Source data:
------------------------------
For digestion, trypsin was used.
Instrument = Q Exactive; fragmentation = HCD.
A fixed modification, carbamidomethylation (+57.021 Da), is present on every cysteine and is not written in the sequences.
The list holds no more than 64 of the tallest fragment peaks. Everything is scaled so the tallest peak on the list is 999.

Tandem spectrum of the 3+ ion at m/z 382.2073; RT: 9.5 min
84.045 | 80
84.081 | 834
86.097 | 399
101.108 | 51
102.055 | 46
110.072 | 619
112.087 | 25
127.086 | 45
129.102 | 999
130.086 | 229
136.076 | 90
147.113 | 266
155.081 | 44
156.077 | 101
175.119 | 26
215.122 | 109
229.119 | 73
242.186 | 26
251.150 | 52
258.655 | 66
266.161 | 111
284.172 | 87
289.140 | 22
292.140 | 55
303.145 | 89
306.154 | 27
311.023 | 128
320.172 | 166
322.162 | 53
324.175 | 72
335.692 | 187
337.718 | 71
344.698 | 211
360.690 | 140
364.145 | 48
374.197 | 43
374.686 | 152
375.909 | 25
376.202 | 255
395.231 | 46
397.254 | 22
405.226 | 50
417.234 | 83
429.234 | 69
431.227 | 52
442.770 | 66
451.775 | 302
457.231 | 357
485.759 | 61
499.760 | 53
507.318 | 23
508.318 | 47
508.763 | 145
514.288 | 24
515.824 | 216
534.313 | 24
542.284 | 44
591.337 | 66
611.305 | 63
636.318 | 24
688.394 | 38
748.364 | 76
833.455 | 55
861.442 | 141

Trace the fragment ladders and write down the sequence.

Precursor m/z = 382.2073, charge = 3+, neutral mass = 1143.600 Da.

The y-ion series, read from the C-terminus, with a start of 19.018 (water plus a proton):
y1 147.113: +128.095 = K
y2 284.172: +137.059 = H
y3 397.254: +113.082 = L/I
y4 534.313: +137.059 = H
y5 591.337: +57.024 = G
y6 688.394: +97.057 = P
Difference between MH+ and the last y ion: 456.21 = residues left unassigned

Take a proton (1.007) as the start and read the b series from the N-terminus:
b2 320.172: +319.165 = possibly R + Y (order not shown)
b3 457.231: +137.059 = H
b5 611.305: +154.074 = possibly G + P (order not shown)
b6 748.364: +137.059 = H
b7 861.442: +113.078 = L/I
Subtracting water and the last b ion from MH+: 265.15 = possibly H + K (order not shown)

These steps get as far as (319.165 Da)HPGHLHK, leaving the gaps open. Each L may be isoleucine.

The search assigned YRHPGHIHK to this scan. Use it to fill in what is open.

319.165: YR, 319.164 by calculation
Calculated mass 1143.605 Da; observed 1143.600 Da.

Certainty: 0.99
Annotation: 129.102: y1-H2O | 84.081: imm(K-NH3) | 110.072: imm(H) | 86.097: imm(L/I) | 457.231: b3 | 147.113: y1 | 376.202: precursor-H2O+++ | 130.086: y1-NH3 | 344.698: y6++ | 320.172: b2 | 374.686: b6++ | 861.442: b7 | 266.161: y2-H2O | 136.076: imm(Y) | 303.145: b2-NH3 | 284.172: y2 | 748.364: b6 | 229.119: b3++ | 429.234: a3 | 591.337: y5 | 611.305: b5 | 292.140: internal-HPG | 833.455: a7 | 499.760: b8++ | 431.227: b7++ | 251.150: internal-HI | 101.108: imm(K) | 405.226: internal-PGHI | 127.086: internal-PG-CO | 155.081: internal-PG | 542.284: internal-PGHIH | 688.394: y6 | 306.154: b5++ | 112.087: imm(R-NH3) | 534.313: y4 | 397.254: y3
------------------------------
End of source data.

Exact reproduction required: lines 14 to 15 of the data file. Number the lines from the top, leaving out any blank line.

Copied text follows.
129.102 | 999
130.086 | 229